Retired DMPS Educator Earns Congressional Gold Medal for WWII Service
How many DMPS retirees can say they played Big Ten football and baseball (co-captaining a conference championship team), fought at Anzio in World War II in a unit later portrayed in a Hollywood film that starred William Holden and Cliff Robertson, and were awarded the U.S. Congressional Gold Medal, the highest honor Congress can bestow upon a civilian?
Chances are that when surviving members of the First Special Services Force, aka the Devil’s Brigade, receive those medals on Tuesday in Washington, DC, longtime DMPS coach, science teacher and vice-principal John Tedore will become the one and only answer to that question.
Tedore is 90 years old and long retired from a career as an educator that began in the 1950s and ended in 1987 with a few years of intermission in the early 60s when he figured out he didn’t really want to sell insurance. He coached football at Lincoln High School in 1959, one of the sports he played with distinction at the University of Iowa when he returned to college after his military service. Later he taught science at Hiatt Junior High and served as a vice-principal at Wilson, Kurtz and Weeks Junior Highs/Middle Schools from 1970-87.
During that last year of 1986-87 there was a new teacher on the staff at Weeks, Tedore’s daughter, Mary Tedore-Salomon. She’s still at it, currently teaching 4th grade at Cattell and can’t wait to accompany her father and the rest of their family to Washington next week. The ceremony at the U.S. Capitol’s Emancipation Hall will honor a group of soldiers that was made up of both American and Canadian troops and is considered to be the forerunner of special forces units like the Green Berets.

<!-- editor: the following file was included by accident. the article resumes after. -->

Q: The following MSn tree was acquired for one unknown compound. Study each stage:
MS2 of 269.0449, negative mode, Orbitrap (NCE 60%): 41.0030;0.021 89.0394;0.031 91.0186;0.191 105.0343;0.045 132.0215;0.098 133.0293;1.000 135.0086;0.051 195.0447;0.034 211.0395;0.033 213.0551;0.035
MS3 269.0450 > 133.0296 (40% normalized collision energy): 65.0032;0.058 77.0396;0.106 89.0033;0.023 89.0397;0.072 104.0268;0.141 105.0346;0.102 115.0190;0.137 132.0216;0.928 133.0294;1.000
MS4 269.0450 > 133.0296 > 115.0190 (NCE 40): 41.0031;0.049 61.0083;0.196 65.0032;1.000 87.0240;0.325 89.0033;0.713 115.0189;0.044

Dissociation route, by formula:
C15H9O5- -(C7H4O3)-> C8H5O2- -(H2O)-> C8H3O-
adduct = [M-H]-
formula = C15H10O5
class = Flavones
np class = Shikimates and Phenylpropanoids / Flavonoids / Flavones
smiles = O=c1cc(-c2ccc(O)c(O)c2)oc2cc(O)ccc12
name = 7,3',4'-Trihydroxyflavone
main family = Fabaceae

For some perspective on the degree of distinction here, consider that past recipients of the Congressional Gold Medal include the Tuskegee Airmen, Gen. Douglas Macarthur, the Navajo code-talkers and British Prime Minister Winston Churchill.
“We are all so excited and proud,” Tedore-Salomon said Wednesday. She will accompany her dad to Washington next Monday and meet up with other family there. “This has been in the works for a long time and we finally found out just before Christmas but we had to keep it secret until the official announcement was made.”
The unit the Nazis came to know as “Die Schwarzen Teufeln” (The Black Devils, owing to the unit’s penchant for nighttime operations) suffered heavy casualties during fighting in France and Italy and the passage of so many years has further thinned the ranks. According to Tedore only 75 members of the elite, top secret unit are still living, 46 Americans and 29 Canadians. And not all of them are able to travel to Washington for the proceedings that will be televised live on C-Span beginning at 2:00 PM Central time on February 3rd. But there’s no stopping Tedore.
“Absolutely, I’m going,” he said recently, clearly pleased to collect the balance due for distinguished service he rendered as part of a unit that he first volunteered for just to earn some extra pay.